Even beyond that frightening trend is the fact that this filter will not stop future governments from banning to their own agenda. With the increasing power pressure groups such a Family First and others, developing significant say in the parliament through members we can only project that the future in one in line more and more with seemingly science-fiction films as Equilibrium and V for Vendetta. Harsh? Idealistic? You think? We see in other countries that panic spreads amongst people and they rally to a previously uncharismatic leader who finds strength in the people’s “time of need” (post 9/11 fiasco). We see that a coupe in Australian politics (K-Rudd vs Gillard) is viewed with disgust but no real outrage. We in Australia have become so terribly disconnected from our government that most are still unaware that decisions are being made in the parliament despite politicians not having read senate inquiry reports, not even waiting for them to be published before the vote is tabled!

“The concept of the Web is of universal readership.” – Tim Berners-Lee

The sad part is that the Web which runs on the internet, when invented, was never supposed to be ruled over by governments. It was supposed to be a depository for all the collective knowledge of the world. Yes, it may have gone a little out of proportion and out of control, but Tim Berners-Lee was on to a good thing when he said no government or corporation would have control over the whole web.

Make no mistake, this is a far-reaching topic that will go through unless there is a major outcry from those that our politicians supposedly have been elected to represent. I don’t know about you, but I haven’t felt very represented in the parliament of late. What can you do about it? There are a number of on line petitions and such useless ways of making yourself feel like you’ve done something, but if you rally want to do something about this, write your local member or senator a letter or email detailing what your concerns are. Call them. Make them realise that this is an actual problem that they can finally step up and act the valiant politicians just like they dreamed they could.

Want to know more about this topic? Here are a few links for you to take a look at:

The OpenNet Initiative.

The Australian Government Classification website.

The No Clean Feed website. Enemy of the internet: Australia under surveillance for violating online freedoms.

Communications minister Conroy misleading public about the filter.


Image courtesy of Sally06 on Flickr

Do all Perth People Dream of Melbourne?

I had the good fortune of attending the swarm conference in Melbourne this past week.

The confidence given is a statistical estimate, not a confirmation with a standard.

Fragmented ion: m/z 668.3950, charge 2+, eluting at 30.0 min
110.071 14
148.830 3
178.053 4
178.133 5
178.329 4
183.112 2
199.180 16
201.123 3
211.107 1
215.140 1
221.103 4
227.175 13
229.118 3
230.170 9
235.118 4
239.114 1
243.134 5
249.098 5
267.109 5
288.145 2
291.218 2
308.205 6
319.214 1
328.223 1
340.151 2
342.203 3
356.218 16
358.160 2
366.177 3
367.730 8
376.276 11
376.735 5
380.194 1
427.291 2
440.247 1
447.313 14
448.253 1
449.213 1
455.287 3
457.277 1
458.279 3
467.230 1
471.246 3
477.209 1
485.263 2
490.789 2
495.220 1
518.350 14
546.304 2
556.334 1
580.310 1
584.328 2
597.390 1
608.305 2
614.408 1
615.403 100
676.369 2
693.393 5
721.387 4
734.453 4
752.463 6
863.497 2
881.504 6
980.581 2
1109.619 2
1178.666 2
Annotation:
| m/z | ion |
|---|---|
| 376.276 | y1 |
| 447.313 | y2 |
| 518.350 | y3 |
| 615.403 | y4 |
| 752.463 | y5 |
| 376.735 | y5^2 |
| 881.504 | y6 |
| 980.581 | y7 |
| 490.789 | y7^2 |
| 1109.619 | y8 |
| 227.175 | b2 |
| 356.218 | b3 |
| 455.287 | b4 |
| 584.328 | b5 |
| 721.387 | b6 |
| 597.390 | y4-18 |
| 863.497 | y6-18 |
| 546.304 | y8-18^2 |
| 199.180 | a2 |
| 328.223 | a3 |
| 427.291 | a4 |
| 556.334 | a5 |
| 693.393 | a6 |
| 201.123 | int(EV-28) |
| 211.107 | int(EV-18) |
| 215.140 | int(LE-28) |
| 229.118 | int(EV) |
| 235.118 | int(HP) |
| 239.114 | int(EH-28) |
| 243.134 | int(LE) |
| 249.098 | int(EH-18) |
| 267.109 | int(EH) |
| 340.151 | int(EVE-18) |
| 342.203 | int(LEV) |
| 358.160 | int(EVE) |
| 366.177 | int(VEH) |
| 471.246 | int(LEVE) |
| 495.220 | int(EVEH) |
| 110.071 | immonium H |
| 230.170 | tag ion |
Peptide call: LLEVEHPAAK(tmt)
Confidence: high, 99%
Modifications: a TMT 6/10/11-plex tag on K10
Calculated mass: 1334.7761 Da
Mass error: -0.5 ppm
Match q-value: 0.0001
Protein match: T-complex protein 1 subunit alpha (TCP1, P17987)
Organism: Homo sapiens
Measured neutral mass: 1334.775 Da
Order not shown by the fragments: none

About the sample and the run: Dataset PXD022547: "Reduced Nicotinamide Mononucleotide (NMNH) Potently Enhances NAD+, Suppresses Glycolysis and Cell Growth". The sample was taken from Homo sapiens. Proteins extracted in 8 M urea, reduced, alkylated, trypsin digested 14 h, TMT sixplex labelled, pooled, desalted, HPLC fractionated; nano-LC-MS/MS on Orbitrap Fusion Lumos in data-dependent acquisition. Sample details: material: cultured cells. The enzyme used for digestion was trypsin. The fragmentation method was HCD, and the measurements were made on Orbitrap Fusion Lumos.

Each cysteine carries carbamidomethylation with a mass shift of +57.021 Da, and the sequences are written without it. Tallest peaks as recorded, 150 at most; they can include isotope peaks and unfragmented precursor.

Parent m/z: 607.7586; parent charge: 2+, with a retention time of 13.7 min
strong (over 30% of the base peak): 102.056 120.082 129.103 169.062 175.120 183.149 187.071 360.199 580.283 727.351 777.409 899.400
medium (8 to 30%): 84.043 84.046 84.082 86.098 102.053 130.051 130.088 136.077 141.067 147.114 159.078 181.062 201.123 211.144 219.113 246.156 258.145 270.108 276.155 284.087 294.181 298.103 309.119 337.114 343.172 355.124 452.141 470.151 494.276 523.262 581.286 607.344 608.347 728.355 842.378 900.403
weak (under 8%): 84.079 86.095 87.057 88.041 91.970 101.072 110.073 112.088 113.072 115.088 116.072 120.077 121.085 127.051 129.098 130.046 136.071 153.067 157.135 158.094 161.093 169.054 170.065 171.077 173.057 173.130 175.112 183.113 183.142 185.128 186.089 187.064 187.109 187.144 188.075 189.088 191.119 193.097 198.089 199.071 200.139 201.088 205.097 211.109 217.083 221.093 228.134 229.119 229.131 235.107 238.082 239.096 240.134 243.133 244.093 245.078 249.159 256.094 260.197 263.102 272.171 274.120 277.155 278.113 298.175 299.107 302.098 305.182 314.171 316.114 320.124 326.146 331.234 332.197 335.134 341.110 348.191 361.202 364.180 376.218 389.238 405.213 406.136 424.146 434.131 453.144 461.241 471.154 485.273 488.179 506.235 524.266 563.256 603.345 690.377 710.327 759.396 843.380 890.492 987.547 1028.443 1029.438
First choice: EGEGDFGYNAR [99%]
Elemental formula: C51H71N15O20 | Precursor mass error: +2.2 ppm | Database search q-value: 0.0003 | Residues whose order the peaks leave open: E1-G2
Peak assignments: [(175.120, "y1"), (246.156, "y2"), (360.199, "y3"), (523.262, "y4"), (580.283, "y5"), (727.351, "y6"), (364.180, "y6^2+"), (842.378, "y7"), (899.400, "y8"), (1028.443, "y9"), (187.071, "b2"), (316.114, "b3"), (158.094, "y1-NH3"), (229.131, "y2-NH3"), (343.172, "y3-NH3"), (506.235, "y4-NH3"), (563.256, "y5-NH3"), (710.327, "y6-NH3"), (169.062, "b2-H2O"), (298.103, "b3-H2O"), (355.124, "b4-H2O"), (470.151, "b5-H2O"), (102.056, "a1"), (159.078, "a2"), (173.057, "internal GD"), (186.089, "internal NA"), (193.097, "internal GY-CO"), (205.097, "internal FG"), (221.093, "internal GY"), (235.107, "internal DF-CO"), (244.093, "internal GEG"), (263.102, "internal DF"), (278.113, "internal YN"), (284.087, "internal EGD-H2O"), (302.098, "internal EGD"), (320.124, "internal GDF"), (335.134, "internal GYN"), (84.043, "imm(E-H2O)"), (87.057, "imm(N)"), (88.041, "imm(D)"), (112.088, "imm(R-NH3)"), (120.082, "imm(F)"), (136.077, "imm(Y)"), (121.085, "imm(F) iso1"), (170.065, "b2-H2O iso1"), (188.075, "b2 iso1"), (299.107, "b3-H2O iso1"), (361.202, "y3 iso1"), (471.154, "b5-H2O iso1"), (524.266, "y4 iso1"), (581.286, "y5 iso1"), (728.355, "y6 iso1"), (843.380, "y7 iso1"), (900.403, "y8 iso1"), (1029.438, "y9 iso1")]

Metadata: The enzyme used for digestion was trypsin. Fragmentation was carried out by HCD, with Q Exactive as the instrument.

As I hadn’t had a holiday for a number of years, I decided it would be best to combine the two into a week of pure awesomeness. Holiday plus social media and community manager conference plus catching up with friends equals win. Plain and simple.

I had always planned to go to Melbourne, having seen many a Perthite head over there and blossom, but it was always something that required a good reason rather than just a holiday. I will post separately about the food I experienced over there, choosing this time to just write about the comparison between Perth and Melbourne.

So, here we go:

  1. In Melbourne, when you stand at a pedestrian crossing, the cars actually stop for you. Even if they have right of way. In Perth, they see you as a challenge and will hunt you down.
  2. Those in customer service generally truly want to serve you. The waiters understand that they are the line of first impression, so if they do a good job, people will have a better experience. People in stores genuinely want to assist you in making a good purchase. The people in visitor centers want to help you find your way. The concierge at your hotel, even if they’re new to Melbourne themselves, wants to make sure you have a good stay.
  3. Hook turns don’t freak drivers out and they allow for greater flow of traffic. Put those in Perth and wait for the in flux of emergency casualties.
  4. People in Melbourne want to use the city. In Perth, the city turns into pumpkins come six o’clock in the evening. With spinnafex. For real.
  5. In Melbourne, even if you’re lost you can find something to do. There are little bars and niche places down almost every alley way and turn. In Perth, if you’re lost, you’d better hope and pray you come out of it alive.
  6. In Melbourne the public transport understands that people actually want to use it to get around the city. In Perth, public transport is a sometimes thing, and even then, it’s dodgy at best. You certainly don’t rely on it t get around the city, unless you’re a traveler.
  7. Melbourne has more than three shades of green. Perth has more than three shades of brown.
  8. Deregulated shopping hours have made Melbourne an easier place to work in a life/work balance, as you don’t have to rush around to do your grocery shopping so much. In Perth, we baulked at Sunday City trading.